February 16, 2020.

Jesus said in the Gospel of today, (Mt 5:17-37), “do not think that I have come to abolish the law or the prophets. I have not come to abolish them but to complete them”. The Law and the Prophets are two of the three corner stones on which the Old Testament hinges. The third being the Writings. The Law is mostly found in the first five books of the Old Testament, known as the books of Moses or the Pentateuch – Genesis, Exodus, Leviticus, Numbers and Deuteronomy. We have four major writing prophets – Isaiah, Jeremiah, Ezekiel and Daniel and twelve minor writing prophets which include Amos, Jonah, Hosea, Joel, Micah and Habakkuk. Some prophets do not have a book in the bible ascribed to their name like prophet Elijah. The Writings include the books of Psalms, Job, Wisdom, Ecclesiasticus, (from which the first reading of today is taken), and Proverbs. In the evening of the day of his resurrection, Jesus asked two of his disciples who were on their way to Emmaus to recall “the words” he had spoken to them while he was still with them, that everything written about him “in the Law of Moses, the Prophets and the Psalms had to be fulfilled” (Lk 24:44). In the above quotation, Jesus used the book of Psalms to represent all the books contained in the Writings.
The Gospel of today is part of Jesus’ sermon on the mount which showed him as the new lawgiver. For Jesus, although external observance of the law is important, it is however, grossly inadequate. One ought to be a man/woman of character by nurturing a heart that seeks to do God’s will and God’s will only. Thus, while calling people to a life of holiness which the first reading demanded, (Sir 15:15-20), and which the Pharisees and the Scribes tried to emulate, he criticised them for being more conscious of external observances, (legalism), than a truly conversion of heart.
For Jesus, discipleship is a way of life, that is, a habitual attitude toward doing good and being mindful of the needs of one’s neighbour. Hence, we must not rest on our oars because we have not slain anyone; we must also ensure that no one is maligned by us. To falsely drag the reputation of someone in the mud may be worse than taking the life of the person. At times, people have taken their own lives because their reputation had been wrongly destroyed. We should be careful about gossips, because words spoken cannot be taken back! However, if you have a hunch that something is not right, especially if it pertains to the safety of a child, you should not keep such hunch to yourself, contact a member of the Parish Child Safety Committee.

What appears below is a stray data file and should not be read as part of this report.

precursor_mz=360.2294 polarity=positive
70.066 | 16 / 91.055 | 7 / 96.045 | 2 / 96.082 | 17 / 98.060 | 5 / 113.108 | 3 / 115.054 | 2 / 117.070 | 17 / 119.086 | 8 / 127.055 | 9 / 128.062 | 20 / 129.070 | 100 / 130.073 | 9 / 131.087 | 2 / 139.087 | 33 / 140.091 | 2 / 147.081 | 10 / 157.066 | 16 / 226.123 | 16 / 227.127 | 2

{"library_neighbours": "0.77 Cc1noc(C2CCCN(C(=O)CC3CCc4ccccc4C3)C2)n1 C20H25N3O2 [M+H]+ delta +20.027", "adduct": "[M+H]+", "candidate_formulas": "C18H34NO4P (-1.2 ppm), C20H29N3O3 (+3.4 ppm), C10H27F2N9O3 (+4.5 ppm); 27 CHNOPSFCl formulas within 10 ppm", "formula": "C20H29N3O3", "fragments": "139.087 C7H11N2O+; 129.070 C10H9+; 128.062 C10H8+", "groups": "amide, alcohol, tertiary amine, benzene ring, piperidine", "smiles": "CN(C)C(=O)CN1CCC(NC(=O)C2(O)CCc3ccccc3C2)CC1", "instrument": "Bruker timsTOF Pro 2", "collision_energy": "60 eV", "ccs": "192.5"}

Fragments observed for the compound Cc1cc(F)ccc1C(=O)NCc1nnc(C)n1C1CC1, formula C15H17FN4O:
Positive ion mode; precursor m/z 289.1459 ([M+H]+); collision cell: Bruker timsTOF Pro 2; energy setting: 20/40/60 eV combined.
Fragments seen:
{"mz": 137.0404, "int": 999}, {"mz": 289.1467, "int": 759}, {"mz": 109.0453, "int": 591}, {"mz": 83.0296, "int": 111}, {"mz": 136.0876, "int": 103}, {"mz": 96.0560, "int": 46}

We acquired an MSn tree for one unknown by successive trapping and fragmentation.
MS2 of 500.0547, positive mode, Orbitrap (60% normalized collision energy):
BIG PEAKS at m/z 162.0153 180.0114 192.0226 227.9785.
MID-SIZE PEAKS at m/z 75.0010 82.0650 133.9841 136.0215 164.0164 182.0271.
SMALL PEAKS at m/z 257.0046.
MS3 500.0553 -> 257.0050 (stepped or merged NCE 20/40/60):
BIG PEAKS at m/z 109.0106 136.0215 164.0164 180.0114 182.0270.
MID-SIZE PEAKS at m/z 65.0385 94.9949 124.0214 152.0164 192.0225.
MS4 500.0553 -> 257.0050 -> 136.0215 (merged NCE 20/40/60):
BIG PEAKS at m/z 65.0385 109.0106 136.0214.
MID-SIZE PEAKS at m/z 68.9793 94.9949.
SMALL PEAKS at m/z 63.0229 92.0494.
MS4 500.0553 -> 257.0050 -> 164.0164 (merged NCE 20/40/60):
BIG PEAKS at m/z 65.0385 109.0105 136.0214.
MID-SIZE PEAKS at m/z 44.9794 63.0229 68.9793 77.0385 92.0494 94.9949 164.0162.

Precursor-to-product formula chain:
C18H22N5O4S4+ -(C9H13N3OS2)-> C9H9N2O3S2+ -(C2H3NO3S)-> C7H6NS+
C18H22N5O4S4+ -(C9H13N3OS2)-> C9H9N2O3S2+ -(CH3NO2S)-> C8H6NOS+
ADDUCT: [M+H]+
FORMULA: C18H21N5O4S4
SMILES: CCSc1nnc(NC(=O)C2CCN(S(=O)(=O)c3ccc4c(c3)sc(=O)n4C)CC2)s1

A married man may say I have never committed adultery, but if another woman is occupying a space in his heart as much as his wife, there is something wrong. Since little drops of water make an ocean, one should work hard to nip sin in the bud. Love in married life must be renewed. It is not static. Little things like a pat on the back, affirming and forgiving each other can make a huge difference.
When we feel hurt due to a disappointment or betrayal, we should lament as people of hope, because the Lord said that vengeance is His, (Deut 32:35). At times it may be very difficult for us to immediately forgive those who offended us, due to the depth of the hurt. In such circumstances, do not force yourself to forgive. Gradually dispose your heart to forgive and to accept forgiveness when you are ready. Our gaze should remain on our Lord and saviour Jesus Christ who though he experienced betrayal, cried out before his death on the cross, “Lord forgive them for they do not know what they are doing”, (Lk 23:34).
The law of Christ draws us not only to the external observances of the law but to a personal relationship with Jesus and respect for our brothers and sisters and to a deeper understanding that what God wants is mercy not merely sacrifices, (Hosea 6:6).
Today, as we undertake the annual commissioning of the members of the Parish Pastoral Council and staff at our two Parish Schools, (St Francis Xavier and St Augustine Primary Schools), we should be mindful that the Holy Spirit has endowed the members of the Church of Christ with different gifts which include apostles, prophets, teachers and so on.
The members of the Parish Pastoral Council help the Parish Priest in the pastoral care of the Parish by giving him constructive advice. They represent different aspects of the Parish life which include worship, Education, hospitality and outreach.
Teaching is a vocation for which those who are called should regard themselves as fortunate. To teach in a Catholic school means that you have been called to become evangelisers. Through what you do and say, you proclaim the word of God by nurturing the young minds in the Christian way of life. What the ordaining prelate says to the Deacon at his ordination when he hands him the bible is also relevant to you teachers: “Believe what you read, teach what you believe and practise what you teach.” Teachers ought to be good role models to the students. Since children learn more through observation, ensure that your actions are congruent with your words.
To our year four students who are committing themselves today to follow the Parish Sacramental Programme as they prepare to receive the Sacraments of Reconciliation and Holy Eucharist, we pray that this programme will lead them to a better understanding and appreciation of their Catholic faith. We thank their parents and guardians who have signed up to be their prop throughout the duration of this programme.

Fr Chinua Okeke CSSp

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